Letter From the JCTS Editor: A Year of Transition
Once again, the holiday season is upon us and maybe this time in a way that we can recognize from years past. The population at large is starting to feel, perhaps overly optimistic, that the worst part of the pandemic is behind us. The largest remaining group that has been unable to receive COVID vaccines, our children from age 5, is now eligible to do so and at least in California they seem to be lining up in large numbers. As scientists we need to continue to learn from all aspects of the pandemic, from public health and communication to the lessons learned at the molecular level. We should be grateful to our colleagues who have been able to develop preventive as well as therapeutic tools in record time. It feels that although we might encounter hiccups on the way, we are indeed transitioning into a more steady state condition with regard to COVID. This is also a time to reflect on what we have learned. At JCTS, we encourage our colleagues to continue to share their experiences from the tumultuous time we have gone through. The many manuscripts we have received so far illustrate that experiences from COVID provides valuable insights and an opportunity for reflections. These papers are also among the most widely read by the community.
I mentioned last month the current call for a thematic issue on Diversity, Equity and Inclusion in Clinical and Translational Science. There is large interest in addressing such issues and we have even prior to the thematic issue received a number of manuscripts in this area. Some examples include a study on the serious consequences of a lack of diversity in health research participation by Susan Racine Passmore and colleagues from the University of Wisconsin. While there is growing interest in solving the problem, much of the work to date focuses on attitudes of distrust among members of underrepresented communities. They emphasize that beyond a focus on attitudes of distrust, there is a need to understand existing barriers within the cultural and structural context of researchers and research staff. Yulia Strekalova and colleagues in a University of Florida-based study present The Black Voices in Research curriculum, designed to provide effective instructional materials that showcase inclusive excellence, facilitate the dialogue about diversity and inclusion in biomedical research, enhance critical thinking and reflection, integrate diverse visions and worldviews, and ignite action. Felicity Enders and colleagues from the Mayo Clinic present a list of suggested action items for trainees, mentors, and institutions to ameliorate the hidden curricula of academia, especially for diverse trainees. They also point out that institutional support is needed for such changes. We look forward to further submissions addressing this important area as well as to contributions to the thematic issue.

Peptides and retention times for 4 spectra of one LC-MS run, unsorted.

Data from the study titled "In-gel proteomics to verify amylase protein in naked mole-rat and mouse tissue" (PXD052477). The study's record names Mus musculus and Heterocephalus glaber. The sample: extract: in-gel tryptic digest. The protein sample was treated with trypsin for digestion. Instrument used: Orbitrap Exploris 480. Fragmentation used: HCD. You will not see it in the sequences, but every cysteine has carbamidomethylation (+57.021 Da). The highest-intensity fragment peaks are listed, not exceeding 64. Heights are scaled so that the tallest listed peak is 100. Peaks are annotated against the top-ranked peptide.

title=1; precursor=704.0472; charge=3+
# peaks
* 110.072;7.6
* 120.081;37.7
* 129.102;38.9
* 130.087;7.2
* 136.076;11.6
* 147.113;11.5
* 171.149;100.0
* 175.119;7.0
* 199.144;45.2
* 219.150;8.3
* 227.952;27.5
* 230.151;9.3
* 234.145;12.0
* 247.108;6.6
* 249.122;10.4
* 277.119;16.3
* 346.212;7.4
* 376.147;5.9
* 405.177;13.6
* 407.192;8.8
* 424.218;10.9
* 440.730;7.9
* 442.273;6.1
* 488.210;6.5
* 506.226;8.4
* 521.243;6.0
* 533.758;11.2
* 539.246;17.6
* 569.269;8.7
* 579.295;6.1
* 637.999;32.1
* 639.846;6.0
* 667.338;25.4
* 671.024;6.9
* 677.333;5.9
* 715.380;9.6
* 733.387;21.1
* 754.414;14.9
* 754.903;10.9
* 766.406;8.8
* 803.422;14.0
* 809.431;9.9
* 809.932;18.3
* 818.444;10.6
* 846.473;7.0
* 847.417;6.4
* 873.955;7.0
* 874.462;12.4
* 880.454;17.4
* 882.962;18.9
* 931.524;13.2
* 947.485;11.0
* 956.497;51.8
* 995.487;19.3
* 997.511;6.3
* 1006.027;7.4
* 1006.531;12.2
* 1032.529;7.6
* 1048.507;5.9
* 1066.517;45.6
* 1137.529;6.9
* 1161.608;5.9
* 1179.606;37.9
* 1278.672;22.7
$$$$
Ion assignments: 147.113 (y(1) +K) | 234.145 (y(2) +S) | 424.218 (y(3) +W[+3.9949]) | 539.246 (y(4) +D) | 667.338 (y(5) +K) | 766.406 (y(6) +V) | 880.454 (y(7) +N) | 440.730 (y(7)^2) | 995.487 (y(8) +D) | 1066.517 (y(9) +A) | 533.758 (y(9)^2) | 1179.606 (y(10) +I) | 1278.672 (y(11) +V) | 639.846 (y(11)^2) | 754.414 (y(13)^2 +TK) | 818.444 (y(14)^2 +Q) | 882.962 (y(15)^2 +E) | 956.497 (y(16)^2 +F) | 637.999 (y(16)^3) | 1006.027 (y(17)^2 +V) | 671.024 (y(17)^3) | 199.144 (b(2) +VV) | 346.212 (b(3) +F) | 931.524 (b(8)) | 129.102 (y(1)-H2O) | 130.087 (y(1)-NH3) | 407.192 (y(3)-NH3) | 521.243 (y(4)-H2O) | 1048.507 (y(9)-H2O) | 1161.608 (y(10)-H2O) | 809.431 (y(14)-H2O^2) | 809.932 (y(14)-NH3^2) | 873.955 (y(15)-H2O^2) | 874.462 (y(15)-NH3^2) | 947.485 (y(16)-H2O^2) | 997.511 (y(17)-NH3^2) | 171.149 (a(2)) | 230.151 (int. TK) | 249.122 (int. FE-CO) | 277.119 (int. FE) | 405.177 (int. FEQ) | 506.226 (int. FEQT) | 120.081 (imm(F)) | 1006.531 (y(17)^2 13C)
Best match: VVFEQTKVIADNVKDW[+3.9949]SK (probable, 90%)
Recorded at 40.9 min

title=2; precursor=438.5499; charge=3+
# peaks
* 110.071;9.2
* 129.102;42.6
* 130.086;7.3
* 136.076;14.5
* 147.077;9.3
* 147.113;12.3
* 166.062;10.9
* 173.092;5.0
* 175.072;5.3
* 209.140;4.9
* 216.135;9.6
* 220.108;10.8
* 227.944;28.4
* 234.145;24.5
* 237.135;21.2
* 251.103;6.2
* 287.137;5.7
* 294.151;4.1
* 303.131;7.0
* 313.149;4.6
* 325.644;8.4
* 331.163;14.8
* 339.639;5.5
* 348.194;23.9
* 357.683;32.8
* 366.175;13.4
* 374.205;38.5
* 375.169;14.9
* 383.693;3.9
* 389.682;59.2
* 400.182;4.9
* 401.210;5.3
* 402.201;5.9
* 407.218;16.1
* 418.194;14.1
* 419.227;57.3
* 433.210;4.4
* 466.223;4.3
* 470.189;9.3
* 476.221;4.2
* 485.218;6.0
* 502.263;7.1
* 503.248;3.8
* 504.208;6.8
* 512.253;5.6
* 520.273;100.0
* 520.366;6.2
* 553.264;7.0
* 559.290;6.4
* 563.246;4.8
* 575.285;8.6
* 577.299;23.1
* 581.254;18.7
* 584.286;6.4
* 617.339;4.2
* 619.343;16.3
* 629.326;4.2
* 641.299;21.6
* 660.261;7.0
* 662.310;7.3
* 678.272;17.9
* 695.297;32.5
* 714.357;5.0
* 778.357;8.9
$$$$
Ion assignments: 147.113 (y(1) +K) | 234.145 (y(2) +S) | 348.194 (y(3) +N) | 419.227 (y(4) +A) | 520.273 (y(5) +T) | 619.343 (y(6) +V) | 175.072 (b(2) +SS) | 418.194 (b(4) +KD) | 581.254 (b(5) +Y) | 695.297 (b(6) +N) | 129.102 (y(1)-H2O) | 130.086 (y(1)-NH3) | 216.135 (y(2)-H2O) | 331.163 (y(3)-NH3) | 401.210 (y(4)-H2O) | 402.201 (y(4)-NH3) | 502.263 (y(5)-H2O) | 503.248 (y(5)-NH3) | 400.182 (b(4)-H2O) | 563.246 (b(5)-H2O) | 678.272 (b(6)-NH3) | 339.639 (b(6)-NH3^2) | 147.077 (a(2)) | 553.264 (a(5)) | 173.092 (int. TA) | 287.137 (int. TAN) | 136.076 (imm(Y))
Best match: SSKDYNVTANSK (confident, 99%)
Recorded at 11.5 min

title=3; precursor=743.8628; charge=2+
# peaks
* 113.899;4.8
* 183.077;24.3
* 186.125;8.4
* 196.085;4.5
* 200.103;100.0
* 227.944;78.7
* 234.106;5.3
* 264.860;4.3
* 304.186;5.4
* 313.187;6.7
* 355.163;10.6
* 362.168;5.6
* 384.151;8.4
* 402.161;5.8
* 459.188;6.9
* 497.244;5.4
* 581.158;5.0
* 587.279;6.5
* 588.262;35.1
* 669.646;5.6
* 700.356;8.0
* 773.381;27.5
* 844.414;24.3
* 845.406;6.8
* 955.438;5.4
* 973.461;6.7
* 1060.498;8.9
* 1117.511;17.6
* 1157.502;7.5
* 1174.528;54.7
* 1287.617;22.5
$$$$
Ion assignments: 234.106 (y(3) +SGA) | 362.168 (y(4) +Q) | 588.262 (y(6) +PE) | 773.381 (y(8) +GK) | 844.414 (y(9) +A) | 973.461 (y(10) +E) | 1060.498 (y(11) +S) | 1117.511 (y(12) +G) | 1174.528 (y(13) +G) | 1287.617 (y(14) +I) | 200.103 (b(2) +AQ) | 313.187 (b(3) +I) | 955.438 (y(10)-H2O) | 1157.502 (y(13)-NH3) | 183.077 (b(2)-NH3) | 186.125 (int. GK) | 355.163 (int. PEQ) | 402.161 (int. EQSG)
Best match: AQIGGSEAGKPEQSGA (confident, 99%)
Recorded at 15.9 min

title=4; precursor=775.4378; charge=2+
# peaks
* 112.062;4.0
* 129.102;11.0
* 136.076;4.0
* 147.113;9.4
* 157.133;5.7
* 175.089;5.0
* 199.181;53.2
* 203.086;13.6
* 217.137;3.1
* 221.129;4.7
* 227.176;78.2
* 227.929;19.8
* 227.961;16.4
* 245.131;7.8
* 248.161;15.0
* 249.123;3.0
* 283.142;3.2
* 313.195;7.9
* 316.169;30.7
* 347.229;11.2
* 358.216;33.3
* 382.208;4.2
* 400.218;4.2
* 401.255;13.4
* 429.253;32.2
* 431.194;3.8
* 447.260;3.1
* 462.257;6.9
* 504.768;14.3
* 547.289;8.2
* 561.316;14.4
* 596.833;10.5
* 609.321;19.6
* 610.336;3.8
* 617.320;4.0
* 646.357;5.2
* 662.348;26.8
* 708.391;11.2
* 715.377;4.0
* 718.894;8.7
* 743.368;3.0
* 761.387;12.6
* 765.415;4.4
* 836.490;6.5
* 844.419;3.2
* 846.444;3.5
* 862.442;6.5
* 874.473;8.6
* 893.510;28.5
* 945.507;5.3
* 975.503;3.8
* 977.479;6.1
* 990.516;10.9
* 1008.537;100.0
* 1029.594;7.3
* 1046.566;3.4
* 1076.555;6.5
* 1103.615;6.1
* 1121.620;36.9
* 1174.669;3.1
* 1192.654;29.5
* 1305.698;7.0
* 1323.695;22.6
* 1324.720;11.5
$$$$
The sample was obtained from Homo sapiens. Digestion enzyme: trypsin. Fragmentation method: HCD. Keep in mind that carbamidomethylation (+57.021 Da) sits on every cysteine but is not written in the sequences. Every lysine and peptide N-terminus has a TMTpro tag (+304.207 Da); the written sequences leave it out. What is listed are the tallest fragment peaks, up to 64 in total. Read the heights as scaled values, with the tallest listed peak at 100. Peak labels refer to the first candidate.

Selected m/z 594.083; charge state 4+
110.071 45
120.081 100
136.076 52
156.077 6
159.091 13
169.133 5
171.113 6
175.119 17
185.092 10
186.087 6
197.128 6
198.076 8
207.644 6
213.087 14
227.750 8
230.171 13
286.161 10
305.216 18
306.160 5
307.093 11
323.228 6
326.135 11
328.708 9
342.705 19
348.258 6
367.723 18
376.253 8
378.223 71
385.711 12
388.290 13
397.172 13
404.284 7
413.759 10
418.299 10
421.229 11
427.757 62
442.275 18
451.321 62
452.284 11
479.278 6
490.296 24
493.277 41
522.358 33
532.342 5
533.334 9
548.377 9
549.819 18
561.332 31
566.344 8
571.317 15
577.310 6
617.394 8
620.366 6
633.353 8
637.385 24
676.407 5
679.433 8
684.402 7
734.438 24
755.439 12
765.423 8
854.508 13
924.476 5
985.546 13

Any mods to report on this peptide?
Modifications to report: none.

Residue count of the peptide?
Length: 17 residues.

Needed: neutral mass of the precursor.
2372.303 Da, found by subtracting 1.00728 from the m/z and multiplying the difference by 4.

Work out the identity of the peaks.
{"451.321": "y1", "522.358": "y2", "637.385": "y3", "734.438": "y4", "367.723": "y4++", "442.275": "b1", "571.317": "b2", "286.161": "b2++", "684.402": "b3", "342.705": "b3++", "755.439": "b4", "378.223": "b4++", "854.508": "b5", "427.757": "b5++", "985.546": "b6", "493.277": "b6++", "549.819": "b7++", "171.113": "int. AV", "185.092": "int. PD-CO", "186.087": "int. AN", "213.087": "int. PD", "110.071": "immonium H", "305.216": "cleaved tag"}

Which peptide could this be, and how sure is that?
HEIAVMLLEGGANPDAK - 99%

Again, in addition to the thematic areas that are open for submissions, we encourage our readers to consider other areas where there may be interest to highlight a theme. Given the growing emphasis on climate change and the need for actions as well as adaptations, I feel that this is an area that will be of fundamental importance for translational science if not already being the case. JCTS is interested in submissions describing ongoing studies and efforts at institutions to address these issues and we welcome submissions in this field. Of course, beyond thematic areas, JCTS is always open for contributions relevant to clinical and translational science and we look forward to submissions from a broad area.
In closing, I thank everyone who has submitted papers to JCTS for a great year so far and wish everyone a most Happy Thanksgiving holiday.
Lars Berglund, M.D., Ph.D., FAHA
Editor-in-Chief, Journal of Clinical and Translational Science (JCTS)
Translational Science 2022: Poster Proposal Deadline Approaching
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News From the Hill: November 23, 2021
Congress has significant work to do as lawmakers return following the Thanksgiving Holiday. Most notably, the House and Senate will need to pass a continuing appropriations resolution (CR) to keep the federal government operating with the current CR set to expire on December 3rd. Expectations are that lawmakers will extend the timeline to the end of the year to buy enough time to negotiate and pass the twelve annual appropriations bills.
Read more on the ACTS Advocacy page.
August M. Watanabe Prize in Translational Research
Indiana University School of Medicine is pleased to award the August M. Watanabe Prize in Translational Research. The prize is one of the nation’s largest and most prestigious awards, recognizing individuals focused on shepherding scientific discoveries into new therapies for patients. The prize is awarded to a senior investigator who has made a significant contribution to the field of translational science. The winner will receive $100,000 and will spend September 14-16, 2022 in Indianapolis, as a vising dignitary, sharing insights and knowledge with audiences at IU School of Medicine and its partner institutions.
Nominees for the August M. Watanabe Prize in Translational Research should be members of the scientific or medical community who have demonstrated outstanding accomplishments in translational research.
The deadline for all nomination materials for the award is January 21, 2022. Any questions about the nomination process may be directed to firstname.lastname@example.org or 317-278-2874.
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